Você está na página 1de 24

Clark University

The Roepke Lecture in Economic Geography Urban Restructuring from a Demographic


Perspective
Author(s): W. A. V. Clark
Source: Economic Geography, Vol. 63, No. 2 (Apr., 1987), pp. 103-125
Published by: Clark University
Stable URL: http://www.jstor.org/stable/144149 .
Accessed: 23/07/2014 10:56
Your use of the JSTOR archive indicates your acceptance of the Terms & Conditions of Use, available at .
http://www.jstor.org/page/info/about/policies/terms.jsp
.
JSTOR is a not-for-profit service that helps scholars, researchers, and students discover, use, and build upon a wide range of
content in a trusted digital archive. We use information technology and tools to increase productivity and facilitate new forms
of scholarship. For more information about JSTOR, please contact support@jstor.org.
.
Clark University is collaborating with JSTOR to digitize, preserve and extend access to Economic Geography.
http://www.jstor.org
This content downloaded from 143.106.201.10 on Wed, 23 Jul 2014 10:56:04 AM
All use subject to JSTOR Terms and Conditions
E C O N O M I E GRAPHY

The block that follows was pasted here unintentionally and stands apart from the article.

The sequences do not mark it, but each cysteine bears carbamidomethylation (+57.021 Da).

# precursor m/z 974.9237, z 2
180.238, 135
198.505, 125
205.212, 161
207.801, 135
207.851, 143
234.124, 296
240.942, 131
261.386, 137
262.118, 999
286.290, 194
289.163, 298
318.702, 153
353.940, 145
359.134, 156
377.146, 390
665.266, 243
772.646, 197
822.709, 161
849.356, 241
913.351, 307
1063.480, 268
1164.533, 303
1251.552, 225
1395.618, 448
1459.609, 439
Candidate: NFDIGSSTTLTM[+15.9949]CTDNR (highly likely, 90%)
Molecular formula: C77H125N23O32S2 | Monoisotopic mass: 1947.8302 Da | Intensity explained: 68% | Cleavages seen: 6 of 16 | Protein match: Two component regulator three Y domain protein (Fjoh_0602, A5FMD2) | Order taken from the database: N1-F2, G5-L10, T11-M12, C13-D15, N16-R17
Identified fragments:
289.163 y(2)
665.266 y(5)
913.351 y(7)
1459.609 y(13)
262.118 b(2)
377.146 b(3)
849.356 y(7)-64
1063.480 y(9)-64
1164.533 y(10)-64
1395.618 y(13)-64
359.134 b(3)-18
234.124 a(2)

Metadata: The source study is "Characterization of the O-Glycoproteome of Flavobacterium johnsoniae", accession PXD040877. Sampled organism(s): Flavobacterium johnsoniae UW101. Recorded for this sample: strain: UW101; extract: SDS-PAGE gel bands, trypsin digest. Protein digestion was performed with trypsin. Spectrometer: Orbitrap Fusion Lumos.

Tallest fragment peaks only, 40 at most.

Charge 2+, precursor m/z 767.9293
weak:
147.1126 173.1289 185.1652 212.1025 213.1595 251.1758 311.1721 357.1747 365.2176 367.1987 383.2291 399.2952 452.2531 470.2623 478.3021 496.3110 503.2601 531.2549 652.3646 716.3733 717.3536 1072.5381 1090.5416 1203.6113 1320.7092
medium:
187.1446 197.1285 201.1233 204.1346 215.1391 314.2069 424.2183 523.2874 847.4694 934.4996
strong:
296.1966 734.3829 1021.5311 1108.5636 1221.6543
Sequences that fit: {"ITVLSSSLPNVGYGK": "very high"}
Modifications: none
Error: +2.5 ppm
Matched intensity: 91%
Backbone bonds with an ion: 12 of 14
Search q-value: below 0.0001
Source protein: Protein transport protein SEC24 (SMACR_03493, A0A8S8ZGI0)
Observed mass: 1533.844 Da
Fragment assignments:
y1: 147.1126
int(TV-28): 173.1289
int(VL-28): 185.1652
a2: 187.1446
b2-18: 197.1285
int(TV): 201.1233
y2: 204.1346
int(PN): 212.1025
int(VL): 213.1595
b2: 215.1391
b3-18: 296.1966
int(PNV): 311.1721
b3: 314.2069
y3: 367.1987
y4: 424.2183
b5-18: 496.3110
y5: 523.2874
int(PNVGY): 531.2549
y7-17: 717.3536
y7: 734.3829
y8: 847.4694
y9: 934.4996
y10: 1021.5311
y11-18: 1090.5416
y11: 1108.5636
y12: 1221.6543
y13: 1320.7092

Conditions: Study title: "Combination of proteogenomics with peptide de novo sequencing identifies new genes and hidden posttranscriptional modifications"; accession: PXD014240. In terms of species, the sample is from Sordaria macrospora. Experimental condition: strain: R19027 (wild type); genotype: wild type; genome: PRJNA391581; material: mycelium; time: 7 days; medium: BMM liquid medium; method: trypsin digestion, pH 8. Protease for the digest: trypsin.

VO L. 63
APRI L,
1987 N o. 2
THE RO E PKE LE C TURE I N E C O N O M I C GE O GRAPHY
URBAN RE STRUC TURI N G FRO M ADE M O GRAPHI C
PE RSPE C TI VE v
W. A. V. C LARK
University of C alifornia, Los Angeles
The central argument of this paper is that recent research has overemphasized
the notions of urban restructuring and undervalued the role of spatial demograph-
ics in understanding urban and region spatial patterns. The paper examines the
notions embedded in urban restructuring and suggests that a focus on several
elements of demographic processes is an equally important component of under-
standing urban and region spatial structure. Aspecific discussion of the Los Angeles
region indicates that there is a high level of complexity in social-spatial change.
Social-spatial change is not simply explained by reference to an unspecified urban
restructuring.
The central theme of this paper is that
the notion of urban restructuring, at least
as currently expressed, has undervalued
the role of demographic change and
especially its spatial expression. To under-
stand the changes in spatial patterning it is
insufficient to view residential structure in
class terms alone. The paper both argues
theoretically and demonstrates empiri-
cally that a spatial demographic focus is
central to understanding regional change,
and the intersection of economic and
demographic analyses offers a rich poten-
tial for understanding spatial patterns.
'The Roepke Lecture in E conomic Geography
was established to honor the late Professor Howard
G. Roepke who served on the faculty of the Univer-